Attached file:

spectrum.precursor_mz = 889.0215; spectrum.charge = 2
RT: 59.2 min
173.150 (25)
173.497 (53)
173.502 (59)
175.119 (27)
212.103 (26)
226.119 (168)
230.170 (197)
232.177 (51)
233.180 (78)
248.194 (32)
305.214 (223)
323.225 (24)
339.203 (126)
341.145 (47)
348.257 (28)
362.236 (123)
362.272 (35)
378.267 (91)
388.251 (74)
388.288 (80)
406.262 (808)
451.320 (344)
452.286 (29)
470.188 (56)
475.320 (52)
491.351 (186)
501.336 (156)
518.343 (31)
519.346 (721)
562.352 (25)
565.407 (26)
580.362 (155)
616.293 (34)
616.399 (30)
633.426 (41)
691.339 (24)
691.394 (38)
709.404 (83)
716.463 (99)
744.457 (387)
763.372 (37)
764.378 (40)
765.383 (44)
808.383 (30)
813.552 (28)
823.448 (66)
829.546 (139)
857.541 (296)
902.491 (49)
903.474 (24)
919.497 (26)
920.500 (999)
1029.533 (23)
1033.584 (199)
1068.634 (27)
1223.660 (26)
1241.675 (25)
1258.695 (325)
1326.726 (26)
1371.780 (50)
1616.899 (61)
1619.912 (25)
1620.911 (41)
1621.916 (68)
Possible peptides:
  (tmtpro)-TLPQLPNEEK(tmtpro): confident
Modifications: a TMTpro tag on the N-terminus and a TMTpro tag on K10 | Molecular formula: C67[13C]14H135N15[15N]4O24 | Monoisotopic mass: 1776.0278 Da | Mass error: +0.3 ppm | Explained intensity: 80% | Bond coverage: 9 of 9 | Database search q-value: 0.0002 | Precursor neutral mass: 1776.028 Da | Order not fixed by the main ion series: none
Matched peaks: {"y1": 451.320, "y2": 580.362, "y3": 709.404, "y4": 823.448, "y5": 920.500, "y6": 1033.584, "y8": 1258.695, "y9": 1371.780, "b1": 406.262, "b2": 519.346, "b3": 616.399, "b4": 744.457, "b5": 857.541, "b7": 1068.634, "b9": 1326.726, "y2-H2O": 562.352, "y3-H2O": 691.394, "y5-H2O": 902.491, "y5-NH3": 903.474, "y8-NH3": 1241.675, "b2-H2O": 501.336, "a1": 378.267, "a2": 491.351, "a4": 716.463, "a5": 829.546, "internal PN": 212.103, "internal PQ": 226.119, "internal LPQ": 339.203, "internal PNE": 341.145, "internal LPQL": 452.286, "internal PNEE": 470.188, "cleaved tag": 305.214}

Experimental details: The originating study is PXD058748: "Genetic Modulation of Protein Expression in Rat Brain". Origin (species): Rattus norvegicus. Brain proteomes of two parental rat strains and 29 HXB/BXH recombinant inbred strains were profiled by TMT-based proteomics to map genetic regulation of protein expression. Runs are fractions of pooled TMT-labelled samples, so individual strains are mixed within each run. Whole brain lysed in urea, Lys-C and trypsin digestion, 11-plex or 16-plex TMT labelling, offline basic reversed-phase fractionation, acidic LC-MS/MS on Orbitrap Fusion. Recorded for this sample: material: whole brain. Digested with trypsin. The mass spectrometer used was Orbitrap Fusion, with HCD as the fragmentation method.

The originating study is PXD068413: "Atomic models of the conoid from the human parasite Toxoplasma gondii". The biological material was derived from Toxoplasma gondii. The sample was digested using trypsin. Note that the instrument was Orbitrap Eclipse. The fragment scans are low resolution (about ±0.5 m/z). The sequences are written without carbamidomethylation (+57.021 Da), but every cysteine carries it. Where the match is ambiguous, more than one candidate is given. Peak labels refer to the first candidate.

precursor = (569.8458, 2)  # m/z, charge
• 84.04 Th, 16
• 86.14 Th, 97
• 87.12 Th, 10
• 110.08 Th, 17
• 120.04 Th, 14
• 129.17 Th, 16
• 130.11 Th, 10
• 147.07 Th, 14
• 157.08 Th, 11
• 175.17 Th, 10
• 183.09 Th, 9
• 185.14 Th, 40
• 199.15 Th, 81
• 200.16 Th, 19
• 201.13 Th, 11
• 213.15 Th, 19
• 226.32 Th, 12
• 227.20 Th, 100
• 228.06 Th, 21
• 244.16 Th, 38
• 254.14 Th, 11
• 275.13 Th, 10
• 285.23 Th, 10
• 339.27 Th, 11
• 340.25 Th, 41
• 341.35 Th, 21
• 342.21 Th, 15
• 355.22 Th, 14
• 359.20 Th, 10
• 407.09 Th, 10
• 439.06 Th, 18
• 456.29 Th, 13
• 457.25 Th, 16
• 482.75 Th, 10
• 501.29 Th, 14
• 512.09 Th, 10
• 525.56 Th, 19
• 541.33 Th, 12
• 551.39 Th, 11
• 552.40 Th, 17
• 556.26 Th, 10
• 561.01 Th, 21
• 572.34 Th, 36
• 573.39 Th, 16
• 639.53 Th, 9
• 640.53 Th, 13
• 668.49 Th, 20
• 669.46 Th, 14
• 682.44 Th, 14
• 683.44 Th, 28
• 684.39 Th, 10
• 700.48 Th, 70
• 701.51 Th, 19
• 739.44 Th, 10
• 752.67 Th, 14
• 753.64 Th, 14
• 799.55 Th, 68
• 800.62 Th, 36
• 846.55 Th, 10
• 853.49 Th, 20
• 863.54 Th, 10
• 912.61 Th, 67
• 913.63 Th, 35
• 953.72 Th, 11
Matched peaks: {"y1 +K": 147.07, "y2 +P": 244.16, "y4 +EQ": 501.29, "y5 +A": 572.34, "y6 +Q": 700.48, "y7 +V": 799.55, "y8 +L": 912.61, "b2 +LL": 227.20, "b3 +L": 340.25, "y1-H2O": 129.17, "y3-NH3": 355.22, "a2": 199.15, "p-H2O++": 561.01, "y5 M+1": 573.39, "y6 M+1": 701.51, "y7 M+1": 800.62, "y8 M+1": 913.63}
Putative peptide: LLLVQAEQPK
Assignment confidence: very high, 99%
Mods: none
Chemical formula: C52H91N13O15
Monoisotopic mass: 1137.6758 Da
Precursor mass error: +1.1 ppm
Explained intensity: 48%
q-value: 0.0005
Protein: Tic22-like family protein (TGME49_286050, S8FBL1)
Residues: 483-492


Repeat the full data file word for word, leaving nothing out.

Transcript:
spectrum.precursor_mz = 889.0215; spectrum.charge = 2
RT: 59.2 min
173.150 (25)
173.497 (53)
173.502 (59)
175.119 (27)
212.103 (26)
226.119 (168)
230.170 (197)
232.177 (51)
233.180 (78)
248.194 (32)
305.214 (223)
323.225 (24)
339.203 (126)
341.145 (47)
348.257 (28)
362.236 (123)
362.272 (35)
378.267 (91)
388.251 (74)
388.288 (80)
406.262 (808)
451.320 (344)
452.286 (29)
470.188 (56)
475.320 (52)
491.351 (186)
501.336 (156)
518.343 (31)
519.346 (721)
562.352 (25)
565.407 (26)
580.362 (155)
616.293 (34)
616.399 (30)
633.426 (41)
691.339 (24)
691.394 (38)
709.404 (83)
716.463 (99)
744.457 (387)
763.372 (37)
764.378 (40)
765.383 (44)
808.383 (30)
813.552 (28)
823.448 (66)
829.546 (139)
857.541 (296)
902.491 (49)
903.474 (24)
919.497 (26)
920.500 (999)
1029.533 (23)
1033.584 (199)
1068.634 (27)
1223.660 (26)
1241.675 (25)
1258.695 (325)
1326.726 (26)
1371.780 (50)
1616.899 (61)
1619.912 (25)
1620.911 (41)
1621.916 (68)
Possible peptides:
  (tmtpro)-TLPQLPNEEK(tmtpro): confident
Modifications: a TMTpro tag on the N-terminus and a TMTpro tag on K10 | Molecular formula: C67[13C]14H135N15[15N]4O24 | Monoisotopic mass: 1776.0278 Da | Mass error: +0.3 ppm | Explained intensity: 80% | Bond coverage: 9 of 9 | Database search q-value: 0.0002 | Precursor neutral mass: 1776.028 Da | Order not fixed by the main ion series: none
Matched peaks: {"y1": 451.320, "y2": 580.362, "y3": 709.404, "y4": 823.448, "y5": 920.500, "y6": 1033.584, "y8": 1258.695, "y9": 1371.780, "b1": 406.262, "b2": 519.346, "b3": 616.399, "b4": 744.457, "b5": 857.541, "b7": 1068.634, "b9": 1326.726, "y2-H2O": 562.352, "y3-H2O": 691.394, "y5-H2O": 902.491, "y5-NH3": 903.474, "y8-NH3": 1241.675, "b2-H2O": 501.336, "a1": 378.267, "a2": 491.351, "a4": 716.463, "a5": 829.546, "internal PN": 212.103, "internal PQ": 226.119, "internal LPQ": 339.203, "internal PNE": 341.145, "internal LPQL": 452.286, "internal PNEE": 470.188, "cleaved tag": 305.214}

Experimental details: The originating study is PXD058748: "Genetic Modulation of Protein Expression in Rat Brain". Origin (species): Rattus norvegicus. Brain proteomes of two parental rat strains and 29 HXB/BXH recombinant inbred strains were profiled by TMT-based proteomics to map genetic regulation of protein expression. Runs are fractions of pooled TMT-labelled samples, so individual strains are mixed within each run. Whole brain lysed in urea, Lys-C and trypsin digestion, 11-plex or 16-plex TMT labelling, offline basic reversed-phase fractionation, acidic LC-MS/MS on Orbitrap Fusion. Recorded for this sample: material: whole brain. Digested with trypsin. The mass spectrometer used was Orbitrap Fusion, with HCD as the fragmentation method.

The originating study is PXD068413: "Atomic models of the conoid from the human parasite Toxoplasma gondii". The biological material was derived from Toxoplasma gondii. The sample was digested using trypsin. Note that the instrument was Orbitrap Eclipse. The fragment scans are low resolution (about ±0.5 m/z). The sequences are written without carbamidomethylation (+57.021 Da), but every cysteine carries it. Where the match is ambiguous, more than one candidate is given. Peak labels refer to the first candidate.

precursor = (569.8458, 2)  # m/z, charge
• 84.04 Th, 16
• 86.14 Th, 97
• 87.12 Th, 10
• 110.08 Th, 17
• 120.04 Th, 14
• 129.17 Th, 16
• 130.11 Th, 10
• 147.07 Th, 14
• 157.08 Th, 11
• 175.17 Th, 10
• 183.09 Th, 9
• 185.14 Th, 40
• 199.15 Th, 81
• 200.16 Th, 19
• 201.13 Th, 11
• 213.15 Th, 19
• 226.32 Th, 12
• 227.20 Th, 100
• 228.06 Th, 21
• 244.16 Th, 38
• 254.14 Th, 11
• 275.13 Th, 10
• 285.23 Th, 10
• 339.27 Th, 11
• 340.25 Th, 41
• 341.35 Th, 21
• 342.21 Th, 15
• 355.22 Th, 14
• 359.20 Th, 10
• 407.09 Th, 10
• 439.06 Th, 18
• 456.29 Th, 13
• 457.25 Th, 16
• 482.75 Th, 10
• 501.29 Th, 14
• 512.09 Th, 10
• 525.56 Th, 19
• 541.33 Th, 12
• 551.39 Th, 11
• 552.40 Th, 17
• 556.26 Th, 10
• 561.01 Th, 21
• 572.34 Th, 36
• 573.39 Th, 16
• 639.53 Th, 9
• 640.53 Th, 13
• 668.49 Th, 20
• 669.46 Th, 14
• 682.44 Th, 14
• 683.44 Th, 28
• 684.39 Th, 10
• 700.48 Th, 70
• 701.51 Th, 19
• 739.44 Th, 10
• 752.67 Th, 14
• 753.64 Th, 14
• 799.55 Th, 68
• 800.62 Th, 36
• 846.55 Th, 10
• 853.49 Th, 20
• 863.54 Th, 10
• 912.61 Th, 67
• 913.63 Th, 35
• 953.72 Th, 11
Matched peaks: {"y1 +K": 147.07, "y2 +P": 244.16, "y4 +EQ": 501.29, "y5 +A": 572.34, "y6 +Q": 700.48, "y7 +V": 799.55, "y8 +L": 912.61, "b2 +LL": 227.20, "b3 +L": 340.25, "y1-H2O": 129.17, "y3-NH3": 355.22, "a2": 199.15, "p-H2O++": 561.01, "y5 M+1": 573.39, "y6 M+1": 701.51, "y7 M+1": 800.62, "y8 M+1": 913.63}
Putative peptide: LLLVQAEQPK
Assignment confidence: very high, 99%
Mods: none
Chemical formula: C52H91N13O15
Monoisotopic mass: 1137.6758 Da
Precursor mass error: +1.1 ppm
Explained intensity: 48%
q-value: 0.0005
Protein: Tic22-like family protein (TGME49_286050, S8FBL1)
Residues: 483-492